Two of the most common errors modern web atheists commit are the CATEGORY ERROR and the ERROR of EQUIVOCATION.
CATEGORY ERROR an error in logic in which one category of a thing is presented as belonging to another category.
Ex - Comparing rocks to snails, animate with inanimate, skyscrapers to trucks, God to fairies, unicorns, flying spaghetti monsters, orbiting teapots, ...
ERROR of EQUIVOCATION a logical error wherein a word is used with different definitions in the same context while the different definition has not been signaled.
Ex - The sugar industry once advertised with the claim that 'Sugar is an essential component of the body...a key material in all sorts of metabolic processes,' neglecting to mention that they're using 2 very different definitions of "sugar" - glucose vs sucrose. Equivocation is a common trick in advertising.
Whenever anyone says something like, "Thor is a claim, Zeus is a claim, your god is a claim. These claims are equal." This is glaring error of both category and equivocation, failing to grasp the difference between basic categories and concepts.
Many atheists have used the infamous "invisible pink unicorns", others the "invisible purple dragon in their basement", still others use "magical fairy pixies" or the most overused example of all, the Flying Spaghetti Monster!
ALL such instances - essentially comparing a material, temporal, time-space-limited, impotent imaginary creature or object with the immaterial, eternal, self-existent, omnipotent, omniscient entity called "God" are nothing but category and equivocation errors - visible to any half decent logician on sight.
Philosopher David Bentley Hart wrote:
"At a trivial level, one sees the confusion in some of the more shopworn witticisms of popular atheism: “I believe neither in God nor in the fairies at the bottom of my garden,” for instance, or “All people are atheists in regard to Zeus, Wotan, and most other gods; I simply disbelieve in one god more.” Once, in an age long since vanished in the mists of legend, those might even have been amusing remarks, eliciting sincere rather than merely liturgical laughter; but, even so, all they have ever demonstrated is a deplorable ignorance of elementary conceptual categories." (Hart, The Experience of God, p. 33)
Philosopher Dr. John Piippo wrote on this issue here:
"... The Internet-atheist cliche... "We atheists just believe in one fewer "god" than you do."
"That's cute. But not really. The person who quotes this thinking they are making some profound point is commits the fallacy of equivocation.
I don't believe in "Zeus." Here are some things about "Zeus":
- Zeus is not omniscient - he got tricked by Prometheus, e.g..
- Zeus is a pervert - he changed his shape into a swan, e.g.., when he impregnated Leda. When he abducted Ganymede he changed his shape into an eagle. And so on..., kind of like the atheist Bertrand Russell would disguise himself so as not to be recognized when he engaged in adulterous behavior in seducing women. ...Anyway, Zeus is far from all-loving, and Zeus has a physical body.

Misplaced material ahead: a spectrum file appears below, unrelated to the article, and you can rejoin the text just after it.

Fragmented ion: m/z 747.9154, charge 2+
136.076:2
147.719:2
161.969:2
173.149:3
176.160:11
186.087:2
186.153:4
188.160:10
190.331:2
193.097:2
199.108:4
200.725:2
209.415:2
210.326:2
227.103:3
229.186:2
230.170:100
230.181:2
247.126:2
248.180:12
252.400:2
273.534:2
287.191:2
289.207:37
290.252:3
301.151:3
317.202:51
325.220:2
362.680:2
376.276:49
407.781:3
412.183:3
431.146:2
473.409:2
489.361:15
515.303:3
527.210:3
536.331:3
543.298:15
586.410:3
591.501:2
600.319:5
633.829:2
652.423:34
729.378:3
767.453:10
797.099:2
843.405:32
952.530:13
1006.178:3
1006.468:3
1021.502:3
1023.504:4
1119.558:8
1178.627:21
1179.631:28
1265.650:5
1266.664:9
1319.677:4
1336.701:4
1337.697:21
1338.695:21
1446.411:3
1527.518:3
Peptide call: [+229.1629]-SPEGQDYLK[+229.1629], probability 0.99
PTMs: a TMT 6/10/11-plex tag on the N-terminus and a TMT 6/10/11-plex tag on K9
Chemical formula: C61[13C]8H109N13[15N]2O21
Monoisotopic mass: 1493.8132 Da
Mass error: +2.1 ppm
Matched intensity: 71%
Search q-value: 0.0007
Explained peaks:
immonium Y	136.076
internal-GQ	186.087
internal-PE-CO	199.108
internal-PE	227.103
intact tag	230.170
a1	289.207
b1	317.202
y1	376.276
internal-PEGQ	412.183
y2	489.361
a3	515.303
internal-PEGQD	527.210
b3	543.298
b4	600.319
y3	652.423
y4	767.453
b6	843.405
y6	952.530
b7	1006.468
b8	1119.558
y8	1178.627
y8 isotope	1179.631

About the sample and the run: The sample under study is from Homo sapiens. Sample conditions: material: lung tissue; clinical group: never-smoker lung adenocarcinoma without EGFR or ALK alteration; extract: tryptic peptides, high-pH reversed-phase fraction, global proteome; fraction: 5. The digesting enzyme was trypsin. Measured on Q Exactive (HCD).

- Zeus has a beard and long hair.
- Zeus lives on Mount Olympus.
- Zeus is married.
- Zeus fathered many children.
You could add that Zeus was born, not self-existent and he is not omnipotent nor omnipresent and he sits around on a cloud throwing lighting bolts while the other "gods" fight and squabble and betray each other...
In the philosophy of religion no scholar is interested in "Zeus." The real question that is found in every academic philosophy of religion book that exists is: does a being with the following attributes exist
- personal-causal agent
- atemporal (therefore changeless)
- immaterial (therefore nonspatial)
- omniscient (knows everything that can be known)
- omnipotent (is able to do everything that can be done)
- omnibenevolent (in morally perfect)
- necessarily existent (never began to exist and never will cease existing; therefore uncaused)
- cause (creator) of all that exists.
Philosophers (atheists and theists), when they argue for or against the existence of "God," refer to this kind of being. The philosophical question is: Does this kind of being exist? Theists say yes, atheists say no. But note they are both referring to the same kind of being, and not to "Zeus" and his many anthropomorphic kin
So, to call "Zeus" and the theistic God examples of "gods" in the cliche-quote is to equivocate on the meaning of "god." Because the attributes of "Zeus" and other anthropomorphic gods are not the declared attributes of the God of classical theism. Thus, they are two different kinds of beings. That's irrational. Illogical.
Of course, his logic is spot on. And virtually every atheist philosopher would agree and that's possibly the most serious evidence of how ignorant the average web atheist really is. They do not even know their own position or what their own camps' leading thinkers state!
Will web atheists ever learn? They would not know what to say to theists without these and other fallacies!
Adapted from a post by Gary Hitch
Related - CRITICAL THINKING - Fallacies: Equivocation (YouTube)